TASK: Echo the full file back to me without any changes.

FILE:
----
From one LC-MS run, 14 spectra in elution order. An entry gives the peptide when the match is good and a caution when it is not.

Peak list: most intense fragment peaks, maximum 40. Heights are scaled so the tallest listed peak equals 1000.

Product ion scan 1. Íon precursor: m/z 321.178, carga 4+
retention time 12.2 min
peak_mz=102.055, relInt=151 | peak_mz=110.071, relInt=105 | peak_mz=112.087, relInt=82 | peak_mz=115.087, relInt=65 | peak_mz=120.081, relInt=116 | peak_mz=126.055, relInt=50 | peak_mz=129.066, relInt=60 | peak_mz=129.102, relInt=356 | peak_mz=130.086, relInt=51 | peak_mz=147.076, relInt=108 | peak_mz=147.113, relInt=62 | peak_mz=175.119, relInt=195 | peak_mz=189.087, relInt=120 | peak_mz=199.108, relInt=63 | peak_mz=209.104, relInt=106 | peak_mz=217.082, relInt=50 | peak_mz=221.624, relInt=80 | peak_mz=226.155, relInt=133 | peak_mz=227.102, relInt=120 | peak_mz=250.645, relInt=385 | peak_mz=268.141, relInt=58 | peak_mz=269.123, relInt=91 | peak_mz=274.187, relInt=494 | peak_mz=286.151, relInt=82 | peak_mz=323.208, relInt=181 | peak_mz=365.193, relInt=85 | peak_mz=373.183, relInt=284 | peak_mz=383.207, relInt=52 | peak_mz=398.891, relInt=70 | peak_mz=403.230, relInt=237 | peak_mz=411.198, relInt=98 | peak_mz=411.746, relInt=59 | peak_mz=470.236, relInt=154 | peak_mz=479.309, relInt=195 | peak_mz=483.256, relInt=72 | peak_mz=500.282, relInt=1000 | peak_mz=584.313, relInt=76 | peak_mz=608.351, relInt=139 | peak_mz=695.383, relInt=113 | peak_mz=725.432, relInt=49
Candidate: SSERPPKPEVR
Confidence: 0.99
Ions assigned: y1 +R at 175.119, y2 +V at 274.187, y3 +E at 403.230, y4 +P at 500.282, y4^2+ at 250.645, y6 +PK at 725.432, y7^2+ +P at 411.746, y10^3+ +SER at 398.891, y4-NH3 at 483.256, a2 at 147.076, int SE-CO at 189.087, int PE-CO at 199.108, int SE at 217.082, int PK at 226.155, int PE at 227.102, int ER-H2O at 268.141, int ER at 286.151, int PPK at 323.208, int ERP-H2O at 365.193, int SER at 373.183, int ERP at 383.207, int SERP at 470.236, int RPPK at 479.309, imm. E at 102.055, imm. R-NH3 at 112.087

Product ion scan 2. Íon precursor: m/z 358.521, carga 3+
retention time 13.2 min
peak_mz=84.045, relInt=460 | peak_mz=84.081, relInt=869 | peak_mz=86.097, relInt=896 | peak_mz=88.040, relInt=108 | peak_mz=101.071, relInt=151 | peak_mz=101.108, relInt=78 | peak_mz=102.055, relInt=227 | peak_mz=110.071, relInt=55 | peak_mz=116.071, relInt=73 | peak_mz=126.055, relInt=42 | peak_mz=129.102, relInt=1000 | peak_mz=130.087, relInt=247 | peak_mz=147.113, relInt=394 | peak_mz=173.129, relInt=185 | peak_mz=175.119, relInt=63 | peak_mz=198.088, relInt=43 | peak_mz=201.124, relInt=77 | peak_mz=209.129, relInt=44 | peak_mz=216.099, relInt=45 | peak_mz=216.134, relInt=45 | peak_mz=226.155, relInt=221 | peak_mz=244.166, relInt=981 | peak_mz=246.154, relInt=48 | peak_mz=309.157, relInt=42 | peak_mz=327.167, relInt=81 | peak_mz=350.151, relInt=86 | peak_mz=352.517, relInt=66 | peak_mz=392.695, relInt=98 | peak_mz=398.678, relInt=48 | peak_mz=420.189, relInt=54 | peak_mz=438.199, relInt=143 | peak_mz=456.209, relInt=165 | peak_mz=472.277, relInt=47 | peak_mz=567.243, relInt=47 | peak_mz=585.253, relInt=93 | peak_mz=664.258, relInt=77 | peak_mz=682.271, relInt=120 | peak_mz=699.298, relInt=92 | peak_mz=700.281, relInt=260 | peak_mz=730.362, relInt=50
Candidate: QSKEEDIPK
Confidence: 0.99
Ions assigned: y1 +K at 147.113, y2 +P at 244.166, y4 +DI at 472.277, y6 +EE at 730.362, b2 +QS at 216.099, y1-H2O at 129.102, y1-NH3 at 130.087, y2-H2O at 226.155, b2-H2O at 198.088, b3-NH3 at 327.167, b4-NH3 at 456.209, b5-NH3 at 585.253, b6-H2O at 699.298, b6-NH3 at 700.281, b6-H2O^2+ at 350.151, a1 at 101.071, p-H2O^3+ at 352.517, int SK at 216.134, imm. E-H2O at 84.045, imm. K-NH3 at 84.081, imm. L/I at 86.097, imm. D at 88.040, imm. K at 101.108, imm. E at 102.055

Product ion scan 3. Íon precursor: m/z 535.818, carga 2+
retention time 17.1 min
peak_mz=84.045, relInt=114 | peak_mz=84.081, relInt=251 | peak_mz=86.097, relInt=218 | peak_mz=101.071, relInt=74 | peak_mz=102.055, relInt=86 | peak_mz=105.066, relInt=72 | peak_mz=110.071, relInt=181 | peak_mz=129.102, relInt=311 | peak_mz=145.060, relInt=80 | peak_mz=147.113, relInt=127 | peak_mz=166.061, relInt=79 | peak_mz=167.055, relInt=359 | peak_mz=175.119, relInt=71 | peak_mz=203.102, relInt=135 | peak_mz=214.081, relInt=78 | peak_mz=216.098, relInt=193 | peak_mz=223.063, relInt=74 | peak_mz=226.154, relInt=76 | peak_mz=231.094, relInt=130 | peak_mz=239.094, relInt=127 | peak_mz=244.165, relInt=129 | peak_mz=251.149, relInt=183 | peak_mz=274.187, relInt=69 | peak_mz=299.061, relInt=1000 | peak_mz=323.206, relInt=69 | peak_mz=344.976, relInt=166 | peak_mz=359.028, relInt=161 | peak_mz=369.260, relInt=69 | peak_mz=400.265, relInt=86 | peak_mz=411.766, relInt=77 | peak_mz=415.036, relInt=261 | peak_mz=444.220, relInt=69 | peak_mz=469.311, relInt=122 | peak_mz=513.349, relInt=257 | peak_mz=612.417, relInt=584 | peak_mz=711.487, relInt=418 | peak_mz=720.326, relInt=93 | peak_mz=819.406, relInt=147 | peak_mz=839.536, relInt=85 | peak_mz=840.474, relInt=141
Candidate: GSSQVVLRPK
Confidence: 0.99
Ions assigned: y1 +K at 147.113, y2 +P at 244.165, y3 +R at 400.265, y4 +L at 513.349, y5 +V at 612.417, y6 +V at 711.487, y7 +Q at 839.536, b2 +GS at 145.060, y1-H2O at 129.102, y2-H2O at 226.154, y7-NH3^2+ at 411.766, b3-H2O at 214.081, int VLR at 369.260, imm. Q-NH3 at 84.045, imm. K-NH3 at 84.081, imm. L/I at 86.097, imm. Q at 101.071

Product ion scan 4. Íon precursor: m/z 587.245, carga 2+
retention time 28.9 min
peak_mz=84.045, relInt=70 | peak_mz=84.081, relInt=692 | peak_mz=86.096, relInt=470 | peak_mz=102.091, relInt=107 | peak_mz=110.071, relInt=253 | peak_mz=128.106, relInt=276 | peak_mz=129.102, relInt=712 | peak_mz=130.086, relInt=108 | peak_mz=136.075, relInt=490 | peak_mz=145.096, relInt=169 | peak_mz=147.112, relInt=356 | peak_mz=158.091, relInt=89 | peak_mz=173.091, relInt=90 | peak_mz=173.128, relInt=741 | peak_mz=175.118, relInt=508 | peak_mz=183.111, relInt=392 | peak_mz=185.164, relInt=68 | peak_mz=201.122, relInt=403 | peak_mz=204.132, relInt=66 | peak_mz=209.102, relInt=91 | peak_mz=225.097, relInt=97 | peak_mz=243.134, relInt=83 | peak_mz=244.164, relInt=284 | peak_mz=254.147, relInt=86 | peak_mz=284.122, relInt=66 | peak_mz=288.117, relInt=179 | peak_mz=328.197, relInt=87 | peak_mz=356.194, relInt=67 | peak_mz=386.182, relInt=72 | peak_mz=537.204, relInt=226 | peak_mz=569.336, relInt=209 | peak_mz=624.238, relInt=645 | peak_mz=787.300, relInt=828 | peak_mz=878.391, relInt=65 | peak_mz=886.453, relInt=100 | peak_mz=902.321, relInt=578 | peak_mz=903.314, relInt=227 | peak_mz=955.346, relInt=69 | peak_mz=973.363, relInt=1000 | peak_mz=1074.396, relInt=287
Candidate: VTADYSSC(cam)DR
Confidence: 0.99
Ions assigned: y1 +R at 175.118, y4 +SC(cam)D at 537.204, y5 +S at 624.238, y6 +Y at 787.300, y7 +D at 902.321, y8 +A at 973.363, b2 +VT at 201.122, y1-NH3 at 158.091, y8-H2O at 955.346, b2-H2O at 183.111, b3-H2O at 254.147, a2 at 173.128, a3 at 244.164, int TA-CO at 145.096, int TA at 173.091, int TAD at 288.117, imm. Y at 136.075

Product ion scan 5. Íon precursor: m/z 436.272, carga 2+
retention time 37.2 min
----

From one LC-MS run, 14 spectra in elution order. An entry gives the peptide when the match is good and a caution when it is not.

Peak list: most intense fragment peaks, maximum 40. Heights are scaled so the tallest listed peak equals 1000.

Product ion scan 1. Íon precursor: m/z 321.178, carga 4+
retention time 12.2 min
peak_mz=102.055, relInt=151 | peak_mz=110.071, relInt=105 | peak_mz=112.087, relInt=82 | peak_mz=115.087, relInt=65 | peak_mz=120.081, relInt=116 | peak_mz=126.055, relInt=50 | peak_mz=129.066, relInt=60 | peak_mz=129.102, relInt=356 | peak_mz=130.086, relInt=51 | peak_mz=147.076, relInt=108 | peak_mz=147.113, relInt=62 | peak_mz=175.119, relInt=195 | peak_mz=189.087, relInt=120 | peak_mz=199.108, relInt=63 | peak_mz=209.104, relInt=106 | peak_mz=217.082, relInt=50 | peak_mz=221.624, relInt=80 | peak_mz=226.155, relInt=133 | peak_mz=227.102, relInt=120 | peak_mz=250.645, relInt=385 | peak_mz=268.141, relInt=58 | peak_mz=269.123, relInt=91 | peak_mz=274.187, relInt=494 | peak_mz=286.151, relInt=82 | peak_mz=323.208, relInt=181 | peak_mz=365.193, relInt=85 | peak_mz=373.183, relInt=284 | peak_mz=383.207, relInt=52 | peak_mz=398.891, relInt=70 | peak_mz=403.230, relInt=237 | peak_mz=411.198, relInt=98 | peak_mz=411.746, relInt=59 | peak_mz=470.236, relInt=154 | peak_mz=479.309, relInt=195 | peak_mz=483.256, relInt=72 | peak_mz=500.282, relInt=1000 | peak_mz=584.313, relInt=76 | peak_mz=608.351, relInt=139 | peak_mz=695.383, relInt=113 | peak_mz=725.432, relInt=49
Candidate: SSERPPKPEVR
Confidence: 0.99
Ions assigned: y1 +R at 175.119, y2 +V at 274.187, y3 +E at 403.230, y4 +P at 500.282, y4^2+ at 250.645, y6 +PK at 725.432, y7^2+ +P at 411.746, y10^3+ +SER at 398.891, y4-NH3 at 483.256, a2 at 147.076, int SE-CO at 189.087, int PE-CO at 199.108, int SE at 217.082, int PK at 226.155, int PE at 227.102, int ER-H2O at 268.141, int ER at 286.151, int PPK at 323.208, int ERP-H2O at 365.193, int SER at 373.183, int ERP at 383.207, int SERP at 470.236, int RPPK at 479.309, imm. E at 102.055, imm. R-NH3 at 112.087

Product ion scan 2. Íon precursor: m/z 358.521, carga 3+
retention time 13.2 min
peak_mz=84.045, relInt=460 | peak_mz=84.081, relInt=869 | peak_mz=86.097, relInt=896 | peak_mz=88.040, relInt=108 | peak_mz=101.071, relInt=151 | peak_mz=101.108, relInt=78 | peak_mz=102.055, relInt=227 | peak_mz=110.071, relInt=55 | peak_mz=116.071, relInt=73 | peak_mz=126.055, relInt=42 | peak_mz=129.102, relInt=1000 | peak_mz=130.087, relInt=247 | peak_mz=147.113, relInt=394 | peak_mz=173.129, relInt=185 | peak_mz=175.119, relInt=63 | peak_mz=198.088, relInt=43 | peak_mz=201.124, relInt=77 | peak_mz=209.129, relInt=44 | peak_mz=216.099, relInt=45 | peak_mz=216.134, relInt=45 | peak_mz=226.155, relInt=221 | peak_mz=244.166, relInt=981 | peak_mz=246.154, relInt=48 | peak_mz=309.157, relInt=42 | peak_mz=327.167, relInt=81 | peak_mz=350.151, relInt=86 | peak_mz=352.517, relInt=66 | peak_mz=392.695, relInt=98 | peak_mz=398.678, relInt=48 | peak_mz=420.189, relInt=54 | peak_mz=438.199, relInt=143 | peak_mz=456.209, relInt=165 | peak_mz=472.277, relInt=47 | peak_mz=567.243, relInt=47 | peak_mz=585.253, relInt=93 | peak_mz=664.258, relInt=77 | peak_mz=682.271, relInt=120 | peak_mz=699.298, relInt=92 | peak_mz=700.281, relInt=260 | peak_mz=730.362, relInt=50
Candidate: QSKEEDIPK
Confidence: 0.99
Ions assigned: y1 +K at 147.113, y2 +P at 244.166, y4 +DI at 472.277, y6 +EE at 730.362, b2 +QS at 216.099, y1-H2O at 129.102, y1-NH3 at 130.087, y2-H2O at 226.155, b2-H2O at 198.088, b3-NH3 at 327.167, b4-NH3 at 456.209, b5-NH3 at 585.253, b6-H2O at 699.298, b6-NH3 at 700.281, b6-H2O^2+ at 350.151, a1 at 101.071, p-H2O^3+ at 352.517, int SK at 216.134, imm. E-H2O at 84.045, imm. K-NH3 at 84.081, imm. L/I at 86.097, imm. D at 88.040, imm. K at 101.108, imm. E at 102.055

Product ion scan 3. Íon precursor: m/z 535.818, carga 2+
retention time 17.1 min
peak_mz=84.045, relInt=114 | peak_mz=84.081, relInt=251 | peak_mz=86.097, relInt=218 | peak_mz=101.071, relInt=74 | peak_mz=102.055, relInt=86 | peak_mz=105.066, relInt=72 | peak_mz=110.071, relInt=181 | peak_mz=129.102, relInt=311 | peak_mz=145.060, relInt=80 | peak_mz=147.113, relInt=127 | peak_mz=166.061, relInt=79 | peak_mz=167.055, relInt=359 | peak_mz=175.119, relInt=71 | peak_mz=203.102, relInt=135 | peak_mz=214.081, relInt=78 | peak_mz=216.098, relInt=193 | peak_mz=223.063, relInt=74 | peak_mz=226.154, relInt=76 | peak_mz=231.094, relInt=130 | peak_mz=239.094, relInt=127 | peak_mz=244.165, relInt=129 | peak_mz=251.149, relInt=183 | peak_mz=274.187, relInt=69 | peak_mz=299.061, relInt=1000 | peak_mz=323.206, relInt=69 | peak_mz=344.976, relInt=166 | peak_mz=359.028, relInt=161 | peak_mz=369.260, relInt=69 | peak_mz=400.265, relInt=86 | peak_mz=411.766, relInt=77 | peak_mz=415.036, relInt=261 | peak_mz=444.220, relInt=69 | peak_mz=469.311, relInt=122 | peak_mz=513.349, relInt=257 | peak_mz=612.417, relInt=584 | peak_mz=711.487, relInt=418 | peak_mz=720.326, relInt=93 | peak_mz=819.406, relInt=147 | peak_mz=839.536, relInt=85 | peak_mz=840.474, relInt=141
Candidate: GSSQVVLRPK
Confidence: 0.99
Ions assigned: y1 +K at 147.113, y2 +P at 244.165, y3 +R at 400.265, y4 +L at 513.349, y5 +V at 612.417, y6 +V at 711.487, y7 +Q at 839.536, b2 +GS at 145.060, y1-H2O at 129.102, y2-H2O at 226.154, y7-NH3^2+ at 411.766, b3-H2O at 214.081, int VLR at 369.260, imm. Q-NH3 at 84.045, imm. K-NH3 at 84.081, imm. L/I at 86.097, imm. Q at 101.071

Product ion scan 4. Íon precursor: m/z 587.245, carga 2+
retention time 28.9 min
peak_mz=84.045, relInt=70 | peak_mz=84.081, relInt=692 | peak_mz=86.096, relInt=470 | peak_mz=102.091, relInt=107 | peak_mz=110.071, relInt=253 | peak_mz=128.106, relInt=276 | peak_mz=129.102, relInt=712 | peak_mz=130.086, relInt=108 | peak_mz=136.075, relInt=490 | peak_mz=145.096, relInt=169 | peak_mz=147.112, relInt=356 | peak_mz=158.091, relInt=89 | peak_mz=173.091, relInt=90 | peak_mz=173.128, relInt=741 | peak_mz=175.118, relInt=508 | peak_mz=183.111, relInt=392 | peak_mz=185.164, relInt=68 | peak_mz=201.122, relInt=403 | peak_mz=204.132, relInt=66 | peak_mz=209.102, relInt=91 | peak_mz=225.097, relInt=97 | peak_mz=243.134, relInt=83 | peak_mz=244.164, relInt=284 | peak_mz=254.147, relInt=86 | peak_mz=284.122, relInt=66 | peak_mz=288.117, relInt=179 | peak_mz=328.197, relInt=87 | peak_mz=356.194, relInt=67 | peak_mz=386.182, relInt=72 | peak_mz=537.204, relInt=226 | peak_mz=569.336, relInt=209 | peak_mz=624.238, relInt=645 | peak_mz=787.300, relInt=828 | peak_mz=878.391, relInt=65 | peak_mz=886.453, relInt=100 | peak_mz=902.321, relInt=578 | peak_mz=903.314, relInt=227 | peak_mz=955.346, relInt=69 | peak_mz=973.363, relInt=1000 | peak_mz=1074.396, relInt=287
Candidate: VTADYSSC(cam)DR
Confidence: 0.99
Ions assigned: y1 +R at 175.118, y4 +SC(cam)D at 537.204, y5 +S at 624.238, y6 +Y at 787.300, y7 +D at 902.321, y8 +A at 973.363, b2 +VT at 201.122, y1-NH3 at 158.091, y8-H2O at 955.346, b2-H2O at 183.111, b3-H2O at 254.147, a2 at 173.128, a3 at 244.164, int TA-CO at 145.096, int TA at 173.091, int TAD at 288.117, imm. Y at 136.075

Product ion scan 5. Íon precursor: m/z 436.272, carga 2+
retention time 37.2 min